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Stephen 02-19-2008 01:10 PM

Goaltending Durability
What makes a durable goaltender? How is it that some guys can play 70+ games a season like Brodeur, but other guys break down or wear down? Is it training, physical makeup? Is it psychological?

supaman 02-19-2008 04:10 PM

Not sure if its physical makeup. Grant Fuhr set the post expansion record for most games started in a row with 76. That same year he also set the record for most games played in a season with 79. I believe that was 95-96. He was never in great shape. By this time he was plagued with injuries though the latter part of his career. Granted that happend to be the same year that Kypreos took him out in the playoffs. I believe it more has to do with the psycological. Grant was very relaxed during games. Plus he just enjoyed playing the game. I think goalies nowadays are too worried about their stats to relax. Not to mention that some have to fight for their starting jobs.

JRZ DVLS 02-19-2008 04:29 PM

A can of Sprite in between each Period!!!!

As for Fuhr, a lil Ya-yo helped.

MikeD 02-19-2008 05:45 PM

Lifestyle, work load, goaltending style....pretty much the same things that make one average joe never have an on the job accident or miss a day of work while others do so quite frequently. I am sure that a little bit of each of the catagories you list comes into play.

Stephen 02-19-2008 08:15 PM

Yes, but it's interesting as supaman points out. Fuhr wasn't the greatest athlete in terms of being in shape, but he thrived with a heavy workload. Guys like Curtis Joseph, Felix Potvin and Roberto Luongo also thrived and played better with more games played. Brodeur is just a beast. Then you have guys who can play well up to a certain point but then the wheels fall off and they begin to play sloppy. Seems like it must be at least in part a mental thing.

The Goaltending Guru 02-20-2008 03:05 PM

I think, more than anything, it's a matter of good conditioning.

DevsFan84 02-20-2008 04:06 PM

Brodeur has said himself that a lot of it has to do with his style of play. I believe it was in an issue of SI...he said he's been good for so long because his style of play isn't as tough on the legs/knees as a butterfly goalie. I think he's right. Butterfly is really tough on the legs and especially the knees...part of it is conditioning...and part mental toughness. There are plenty of durable butterfly goalies who have had long careers without serious injury as well.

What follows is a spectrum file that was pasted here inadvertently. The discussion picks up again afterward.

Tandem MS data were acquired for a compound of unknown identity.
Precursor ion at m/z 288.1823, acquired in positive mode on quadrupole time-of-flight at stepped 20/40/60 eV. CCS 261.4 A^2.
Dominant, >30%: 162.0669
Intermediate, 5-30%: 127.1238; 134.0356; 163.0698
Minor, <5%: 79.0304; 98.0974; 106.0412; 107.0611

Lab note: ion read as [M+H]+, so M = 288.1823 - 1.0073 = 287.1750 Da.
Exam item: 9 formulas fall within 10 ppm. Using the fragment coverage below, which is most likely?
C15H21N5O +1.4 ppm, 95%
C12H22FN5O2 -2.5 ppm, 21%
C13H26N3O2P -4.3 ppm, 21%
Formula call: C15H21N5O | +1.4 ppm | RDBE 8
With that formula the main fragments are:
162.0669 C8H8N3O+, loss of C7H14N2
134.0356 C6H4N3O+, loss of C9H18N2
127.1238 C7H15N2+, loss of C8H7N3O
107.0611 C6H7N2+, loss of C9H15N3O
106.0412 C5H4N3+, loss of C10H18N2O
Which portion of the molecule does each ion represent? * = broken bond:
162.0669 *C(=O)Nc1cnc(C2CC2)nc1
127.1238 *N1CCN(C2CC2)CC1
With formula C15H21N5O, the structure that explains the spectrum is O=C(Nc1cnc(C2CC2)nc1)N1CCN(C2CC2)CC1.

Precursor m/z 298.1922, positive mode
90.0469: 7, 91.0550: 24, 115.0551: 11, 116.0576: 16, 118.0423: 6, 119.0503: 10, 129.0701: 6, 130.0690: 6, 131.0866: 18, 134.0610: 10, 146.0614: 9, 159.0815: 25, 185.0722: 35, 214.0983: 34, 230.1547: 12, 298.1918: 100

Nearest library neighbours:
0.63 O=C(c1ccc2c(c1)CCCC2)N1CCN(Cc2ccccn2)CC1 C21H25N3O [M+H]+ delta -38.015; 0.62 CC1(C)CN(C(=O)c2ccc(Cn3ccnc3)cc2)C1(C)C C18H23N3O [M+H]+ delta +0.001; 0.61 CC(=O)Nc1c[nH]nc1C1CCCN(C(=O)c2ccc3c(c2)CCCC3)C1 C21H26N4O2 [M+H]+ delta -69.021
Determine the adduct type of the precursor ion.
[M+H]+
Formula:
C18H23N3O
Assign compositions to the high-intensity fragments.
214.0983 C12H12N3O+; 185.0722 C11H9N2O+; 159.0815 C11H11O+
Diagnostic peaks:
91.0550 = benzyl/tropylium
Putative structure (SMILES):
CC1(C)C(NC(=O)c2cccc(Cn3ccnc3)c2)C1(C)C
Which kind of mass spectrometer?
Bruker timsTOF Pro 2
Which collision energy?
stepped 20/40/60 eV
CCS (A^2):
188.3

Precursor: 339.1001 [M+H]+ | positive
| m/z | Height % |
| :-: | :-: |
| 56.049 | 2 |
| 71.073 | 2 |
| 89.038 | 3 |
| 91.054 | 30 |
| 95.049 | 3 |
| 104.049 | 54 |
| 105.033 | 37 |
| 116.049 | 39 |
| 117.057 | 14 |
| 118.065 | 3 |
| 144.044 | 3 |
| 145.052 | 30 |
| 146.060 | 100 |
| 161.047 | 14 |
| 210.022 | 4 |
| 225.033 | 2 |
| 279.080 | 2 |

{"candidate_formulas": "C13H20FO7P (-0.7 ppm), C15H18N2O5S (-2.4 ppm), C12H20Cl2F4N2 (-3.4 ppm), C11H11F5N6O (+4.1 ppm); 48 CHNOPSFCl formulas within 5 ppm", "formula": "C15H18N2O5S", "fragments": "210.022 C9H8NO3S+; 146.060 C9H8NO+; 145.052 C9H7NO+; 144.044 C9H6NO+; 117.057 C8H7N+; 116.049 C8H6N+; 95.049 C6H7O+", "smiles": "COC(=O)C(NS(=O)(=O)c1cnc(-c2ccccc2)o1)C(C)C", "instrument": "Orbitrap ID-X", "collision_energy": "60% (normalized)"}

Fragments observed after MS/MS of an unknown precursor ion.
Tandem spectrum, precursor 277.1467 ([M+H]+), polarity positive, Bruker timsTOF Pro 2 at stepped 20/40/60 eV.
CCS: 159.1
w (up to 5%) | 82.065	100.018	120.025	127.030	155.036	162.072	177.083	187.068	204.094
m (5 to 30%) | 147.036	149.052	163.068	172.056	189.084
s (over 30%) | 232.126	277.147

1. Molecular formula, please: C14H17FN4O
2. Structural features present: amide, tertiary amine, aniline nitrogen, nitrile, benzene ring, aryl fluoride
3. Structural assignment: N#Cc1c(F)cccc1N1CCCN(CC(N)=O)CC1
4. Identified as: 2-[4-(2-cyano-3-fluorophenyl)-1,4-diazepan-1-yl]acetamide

MikeD 02-20-2008 06:29 PM

No doubt. Then take a look at a guy like Belfore. Here is a guy who drank like a fish and still smokes like a chimney! Playing well consistantly at the top levels is in large part a mental thing for the goalies part and also a solid understanding between the other players and their goalies.

The other members of the team can make a goalie look great game after game, season after season. Looking at Roy as an example, he had a long and great career but at the same time he also had a team that understood him very well. The Defensive play, for the most part kept the opponents to shooting lanes that favored Roy. Nothing wrong with that...It also helped hide those "off" days that he seemed to have so few of.

Malarchuk, returning to the ice just 4 days after his throat was slashed. HE left the hospital that same evening! 300+ stitches. How long was Zednick in for his "minor" cut? .....you would think Clint would rank as one of the toughest mentally. Obviously, now that we all know his history he was prob one of the most mentally challenged to have played the position. He battled his demons for years prior to his on ice accident.

My bottom line.....I would bet that it all comes down to a LOVE of the game and the Position. If a goalie looks at it as a "job" its just not the same. They need to be able to still remember the dreams of their youth. Even if the body is willing the mind has to be there. I dont think it works as well the other way around. We have seen how many seemingly push the body beyond "normal" limits in game and over time.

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